RT: It's here that, to a small degree, there is a difference between managing public investments and managing your own money. When you're running an open-ended unitized fund, any person who comes in and invests money in your scheme is buying shares at today's market price, not at your historical cost. That's why you have to be wary of not owning too many companies which are at the upper end of the valuation bound or beyond. Even though your original purchase price is quite low.
Second is, the way Buffett defines permanent loss of capital saying I'll hold it for 10-15 years it will eventually work out. If your client's investment horizon is 5-6 years, you have to make sure that within that time period you don't lose capital rather than 10-15 years. Volatility isn't risk is true as far as daily or weekly volatility goes, but for 2 to 5 years' volatility you have to be aware of those kinds of volatility saying you shouldn't have a big drawdown in 4 to 5 years.
Again, some people are big fans of very concentrated portfolios. I understand that you can't have 100-200 stocks because that will dilute your best ideas, but at the same time, one wouldn't be too comfortable having let's say 10-12 stocks or a very limited portfolio. You'll need to have a reasonable amount of diversification say, 20-25 names so that anything going wrong in one or two businesses doesn't affect your investment too heavily. You have to come at something like a golden mean, not excessively diversified vs. not too concentrated, where one or two things going wrong could upset your overall returns of your capital.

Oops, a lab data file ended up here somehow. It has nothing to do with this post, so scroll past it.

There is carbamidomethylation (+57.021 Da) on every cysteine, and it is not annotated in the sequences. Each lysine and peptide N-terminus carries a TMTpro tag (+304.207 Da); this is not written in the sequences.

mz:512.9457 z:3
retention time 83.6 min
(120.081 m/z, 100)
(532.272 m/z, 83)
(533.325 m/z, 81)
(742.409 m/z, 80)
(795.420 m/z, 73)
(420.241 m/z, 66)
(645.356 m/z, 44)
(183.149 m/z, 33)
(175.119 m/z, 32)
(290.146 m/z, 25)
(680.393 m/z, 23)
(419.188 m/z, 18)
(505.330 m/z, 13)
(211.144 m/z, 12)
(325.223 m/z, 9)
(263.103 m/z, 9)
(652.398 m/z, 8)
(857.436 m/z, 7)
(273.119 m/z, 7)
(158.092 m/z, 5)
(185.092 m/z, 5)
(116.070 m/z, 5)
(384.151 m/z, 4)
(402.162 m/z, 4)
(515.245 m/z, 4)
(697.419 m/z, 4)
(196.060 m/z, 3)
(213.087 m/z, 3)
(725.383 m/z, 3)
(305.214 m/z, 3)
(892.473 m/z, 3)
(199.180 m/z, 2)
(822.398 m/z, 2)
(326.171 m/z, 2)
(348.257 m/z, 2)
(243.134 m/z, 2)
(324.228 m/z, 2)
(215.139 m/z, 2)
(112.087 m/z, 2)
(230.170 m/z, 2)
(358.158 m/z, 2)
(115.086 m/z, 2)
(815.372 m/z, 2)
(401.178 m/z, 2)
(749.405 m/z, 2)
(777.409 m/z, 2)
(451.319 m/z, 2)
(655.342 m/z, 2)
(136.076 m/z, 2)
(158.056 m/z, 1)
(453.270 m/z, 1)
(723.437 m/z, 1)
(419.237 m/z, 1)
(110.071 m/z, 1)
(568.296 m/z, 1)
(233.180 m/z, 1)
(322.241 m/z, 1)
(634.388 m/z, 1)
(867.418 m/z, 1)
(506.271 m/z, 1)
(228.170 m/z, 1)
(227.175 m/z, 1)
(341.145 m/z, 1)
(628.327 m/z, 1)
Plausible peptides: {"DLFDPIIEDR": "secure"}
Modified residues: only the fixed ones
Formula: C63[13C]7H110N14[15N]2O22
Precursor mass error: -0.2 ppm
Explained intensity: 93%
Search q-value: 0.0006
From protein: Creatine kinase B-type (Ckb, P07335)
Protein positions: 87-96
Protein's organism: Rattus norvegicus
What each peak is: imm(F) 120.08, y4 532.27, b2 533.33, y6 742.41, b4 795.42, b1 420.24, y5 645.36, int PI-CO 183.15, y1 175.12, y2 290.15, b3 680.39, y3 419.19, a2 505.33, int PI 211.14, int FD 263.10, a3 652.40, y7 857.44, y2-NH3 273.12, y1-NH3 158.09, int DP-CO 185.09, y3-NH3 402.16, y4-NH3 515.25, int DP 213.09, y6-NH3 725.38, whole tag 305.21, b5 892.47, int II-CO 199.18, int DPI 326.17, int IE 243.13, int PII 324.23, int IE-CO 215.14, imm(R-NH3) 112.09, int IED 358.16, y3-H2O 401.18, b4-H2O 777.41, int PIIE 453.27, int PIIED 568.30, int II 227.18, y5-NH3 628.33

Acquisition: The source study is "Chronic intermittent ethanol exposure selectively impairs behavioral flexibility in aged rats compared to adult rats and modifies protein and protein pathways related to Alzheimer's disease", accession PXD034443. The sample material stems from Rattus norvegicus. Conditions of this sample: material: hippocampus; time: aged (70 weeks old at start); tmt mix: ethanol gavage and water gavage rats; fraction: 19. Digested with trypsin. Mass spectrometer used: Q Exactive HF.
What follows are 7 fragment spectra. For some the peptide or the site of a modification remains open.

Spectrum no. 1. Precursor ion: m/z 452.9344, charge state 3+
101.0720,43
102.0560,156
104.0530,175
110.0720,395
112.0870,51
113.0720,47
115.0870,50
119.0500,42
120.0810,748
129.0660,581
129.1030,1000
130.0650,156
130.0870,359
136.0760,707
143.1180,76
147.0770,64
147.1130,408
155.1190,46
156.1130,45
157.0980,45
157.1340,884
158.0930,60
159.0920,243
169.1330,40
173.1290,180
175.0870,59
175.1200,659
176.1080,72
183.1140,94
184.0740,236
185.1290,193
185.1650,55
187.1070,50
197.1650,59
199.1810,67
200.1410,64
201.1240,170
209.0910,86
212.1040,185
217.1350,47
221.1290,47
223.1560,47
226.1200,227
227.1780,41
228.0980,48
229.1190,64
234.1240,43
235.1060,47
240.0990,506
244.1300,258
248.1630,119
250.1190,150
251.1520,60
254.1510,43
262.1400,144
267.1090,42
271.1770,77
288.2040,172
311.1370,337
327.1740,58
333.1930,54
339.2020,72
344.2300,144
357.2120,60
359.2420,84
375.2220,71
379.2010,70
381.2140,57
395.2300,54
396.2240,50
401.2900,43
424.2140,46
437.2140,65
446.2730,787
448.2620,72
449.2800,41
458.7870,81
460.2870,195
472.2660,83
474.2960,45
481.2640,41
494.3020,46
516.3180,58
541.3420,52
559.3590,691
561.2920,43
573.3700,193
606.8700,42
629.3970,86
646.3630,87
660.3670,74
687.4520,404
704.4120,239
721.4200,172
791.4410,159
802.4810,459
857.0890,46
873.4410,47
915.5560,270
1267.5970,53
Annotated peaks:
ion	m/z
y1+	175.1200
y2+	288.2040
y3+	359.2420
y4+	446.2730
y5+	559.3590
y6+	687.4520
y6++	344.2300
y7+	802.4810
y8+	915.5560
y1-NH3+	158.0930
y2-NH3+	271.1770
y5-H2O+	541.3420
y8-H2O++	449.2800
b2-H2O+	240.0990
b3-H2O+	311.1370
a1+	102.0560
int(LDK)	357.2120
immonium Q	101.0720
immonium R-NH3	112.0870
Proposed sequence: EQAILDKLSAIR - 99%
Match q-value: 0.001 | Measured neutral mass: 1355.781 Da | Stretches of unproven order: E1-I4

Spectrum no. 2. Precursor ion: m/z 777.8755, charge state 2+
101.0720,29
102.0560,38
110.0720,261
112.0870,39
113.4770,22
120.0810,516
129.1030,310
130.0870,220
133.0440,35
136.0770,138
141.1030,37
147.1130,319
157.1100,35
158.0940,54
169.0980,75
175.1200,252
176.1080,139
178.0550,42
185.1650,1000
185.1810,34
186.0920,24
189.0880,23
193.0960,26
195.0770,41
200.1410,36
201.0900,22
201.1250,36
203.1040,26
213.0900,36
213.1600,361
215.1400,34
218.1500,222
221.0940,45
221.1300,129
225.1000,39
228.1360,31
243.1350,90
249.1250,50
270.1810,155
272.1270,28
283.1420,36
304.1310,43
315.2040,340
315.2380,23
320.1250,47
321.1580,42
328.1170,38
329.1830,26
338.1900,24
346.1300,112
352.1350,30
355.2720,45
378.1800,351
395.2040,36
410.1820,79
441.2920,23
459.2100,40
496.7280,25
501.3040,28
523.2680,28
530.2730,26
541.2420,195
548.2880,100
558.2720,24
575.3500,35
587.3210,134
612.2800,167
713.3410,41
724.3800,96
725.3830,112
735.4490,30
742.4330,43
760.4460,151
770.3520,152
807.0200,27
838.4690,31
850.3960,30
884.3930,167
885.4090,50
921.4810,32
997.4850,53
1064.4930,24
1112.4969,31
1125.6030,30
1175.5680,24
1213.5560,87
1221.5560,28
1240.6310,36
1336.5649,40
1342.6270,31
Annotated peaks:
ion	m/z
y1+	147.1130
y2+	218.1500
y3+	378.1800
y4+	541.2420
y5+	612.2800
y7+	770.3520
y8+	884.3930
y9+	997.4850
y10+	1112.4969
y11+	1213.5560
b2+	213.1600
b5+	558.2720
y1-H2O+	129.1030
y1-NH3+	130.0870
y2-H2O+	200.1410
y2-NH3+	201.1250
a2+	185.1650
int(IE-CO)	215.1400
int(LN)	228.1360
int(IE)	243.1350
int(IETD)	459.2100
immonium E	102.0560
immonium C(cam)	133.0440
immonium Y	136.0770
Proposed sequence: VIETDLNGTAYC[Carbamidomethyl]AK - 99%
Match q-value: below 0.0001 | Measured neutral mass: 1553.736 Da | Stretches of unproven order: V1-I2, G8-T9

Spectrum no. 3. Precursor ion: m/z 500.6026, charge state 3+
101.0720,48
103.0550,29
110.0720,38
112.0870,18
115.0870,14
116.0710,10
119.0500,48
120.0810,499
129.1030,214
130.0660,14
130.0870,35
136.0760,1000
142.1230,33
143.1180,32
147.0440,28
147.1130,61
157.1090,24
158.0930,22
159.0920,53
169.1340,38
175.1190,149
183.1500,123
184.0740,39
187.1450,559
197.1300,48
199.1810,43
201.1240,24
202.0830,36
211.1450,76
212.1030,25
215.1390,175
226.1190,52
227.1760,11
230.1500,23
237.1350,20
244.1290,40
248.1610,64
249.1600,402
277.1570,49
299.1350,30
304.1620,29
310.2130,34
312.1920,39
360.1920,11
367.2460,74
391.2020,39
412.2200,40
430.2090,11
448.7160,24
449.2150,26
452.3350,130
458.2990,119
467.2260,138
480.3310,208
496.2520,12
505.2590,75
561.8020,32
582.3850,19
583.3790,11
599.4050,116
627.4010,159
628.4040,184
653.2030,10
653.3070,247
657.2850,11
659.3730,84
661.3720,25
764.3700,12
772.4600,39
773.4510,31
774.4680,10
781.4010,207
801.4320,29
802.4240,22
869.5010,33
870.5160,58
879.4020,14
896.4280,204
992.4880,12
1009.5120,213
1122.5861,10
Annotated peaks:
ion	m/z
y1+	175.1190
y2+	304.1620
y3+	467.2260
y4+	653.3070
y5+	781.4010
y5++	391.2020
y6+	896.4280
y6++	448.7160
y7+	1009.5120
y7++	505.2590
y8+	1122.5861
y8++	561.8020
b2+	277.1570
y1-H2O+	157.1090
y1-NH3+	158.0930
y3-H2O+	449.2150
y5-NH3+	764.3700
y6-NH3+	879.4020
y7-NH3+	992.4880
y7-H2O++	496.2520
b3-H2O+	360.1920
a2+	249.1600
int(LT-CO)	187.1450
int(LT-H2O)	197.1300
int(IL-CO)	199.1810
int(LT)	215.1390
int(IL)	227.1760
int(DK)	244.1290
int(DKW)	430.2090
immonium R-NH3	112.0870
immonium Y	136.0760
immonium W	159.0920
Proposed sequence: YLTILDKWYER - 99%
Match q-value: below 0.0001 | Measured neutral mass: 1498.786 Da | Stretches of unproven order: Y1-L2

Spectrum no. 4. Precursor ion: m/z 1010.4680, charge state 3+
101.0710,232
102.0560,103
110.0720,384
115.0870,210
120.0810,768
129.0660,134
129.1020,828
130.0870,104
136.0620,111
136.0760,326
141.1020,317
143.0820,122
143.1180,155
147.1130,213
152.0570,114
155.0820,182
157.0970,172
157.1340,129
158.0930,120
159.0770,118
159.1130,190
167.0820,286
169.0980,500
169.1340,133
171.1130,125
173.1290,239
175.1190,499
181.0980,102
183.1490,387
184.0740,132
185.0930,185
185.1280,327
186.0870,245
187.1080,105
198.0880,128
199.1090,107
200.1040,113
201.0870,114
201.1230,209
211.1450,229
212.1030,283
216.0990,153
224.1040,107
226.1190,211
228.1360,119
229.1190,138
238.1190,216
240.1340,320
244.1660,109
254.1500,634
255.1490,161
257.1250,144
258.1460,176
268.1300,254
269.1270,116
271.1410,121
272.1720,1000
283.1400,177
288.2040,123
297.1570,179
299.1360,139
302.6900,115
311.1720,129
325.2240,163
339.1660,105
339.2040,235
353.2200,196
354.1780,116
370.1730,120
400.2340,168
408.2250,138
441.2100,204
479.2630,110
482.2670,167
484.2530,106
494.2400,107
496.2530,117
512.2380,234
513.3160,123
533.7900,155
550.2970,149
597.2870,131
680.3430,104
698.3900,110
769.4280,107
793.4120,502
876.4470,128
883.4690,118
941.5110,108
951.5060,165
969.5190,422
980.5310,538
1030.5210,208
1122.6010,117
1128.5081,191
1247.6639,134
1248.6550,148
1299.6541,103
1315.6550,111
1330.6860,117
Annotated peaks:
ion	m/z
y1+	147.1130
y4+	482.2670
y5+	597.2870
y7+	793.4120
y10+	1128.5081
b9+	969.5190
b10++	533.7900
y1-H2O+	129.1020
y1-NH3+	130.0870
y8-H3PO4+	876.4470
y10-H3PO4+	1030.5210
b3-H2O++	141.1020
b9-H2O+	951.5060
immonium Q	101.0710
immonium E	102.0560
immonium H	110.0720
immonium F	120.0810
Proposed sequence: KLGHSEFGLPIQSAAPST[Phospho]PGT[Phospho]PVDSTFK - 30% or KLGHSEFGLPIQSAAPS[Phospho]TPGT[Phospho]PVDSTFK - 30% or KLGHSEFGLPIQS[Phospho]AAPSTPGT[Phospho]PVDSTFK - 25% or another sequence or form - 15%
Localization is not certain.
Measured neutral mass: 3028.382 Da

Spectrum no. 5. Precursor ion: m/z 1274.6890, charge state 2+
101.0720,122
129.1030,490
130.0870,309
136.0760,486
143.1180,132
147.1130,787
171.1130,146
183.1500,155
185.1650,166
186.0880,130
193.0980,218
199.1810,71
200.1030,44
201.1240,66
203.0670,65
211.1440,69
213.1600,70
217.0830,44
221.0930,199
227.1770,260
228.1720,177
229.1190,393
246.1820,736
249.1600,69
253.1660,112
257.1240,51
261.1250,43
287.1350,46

SN: What's your advice for an investor who wants to improve his/her decision-making? Is reading enough?
RT: Reading is a hygiene factor. You have to do it. But it alone may not improve quality of decision-making. Two things come to mind to improve quality of decision-making. One is to keep an investment journal. Jot down your thought process when you are buying something or rejecting something and then periodically revisit that as to how things have panned out and what are the things you missed out originally. That improves your decision-making.
The second is make fewer decisions. This thing I have seen very strongly in Mr. Chandrakant Sampat. He would stick to an extremely small set of companies that he would cover and understand or decide upon. Again, number of trades in a year would be very few. At most times, there are thousands of cons to either buying or not buying, selling or not selling. Whereas at some point, it's blindingly obvious. You can't miss it. It screams at you that this should be done. When you act at such a time, the quality of decision-making will be far superior.
Buffett has also talked about it in terms of a punch card where you have 20 investing decisions over your investing career. So fewer decisions you make the better. You'll put that much more time and effort into arriving at that decision whereas if you're making a decision every day or every hour then seriousness doesn't go into that decision. So just like most people get married once in their lifetime, you give a lot of thought to it - most people do. Marriage is an extreme example. Even when you take a job you plan to spend at least a few years in that company. People give serious thought to it. Why should it be different for stock investing? You can't be on a train and some guy sitting next to you says that this stock looks good and you go out and buy it. It can't be that.
SN: It's good to be positively optimistic about the world but if you remove the angle that you are managing money and were a personal investor, what's your thought about where the world is headed in terms of money and finance, given the way that central banks globally are turning the entire planet into a zero cost kind of thing. How do you think this is going to play out in the long term?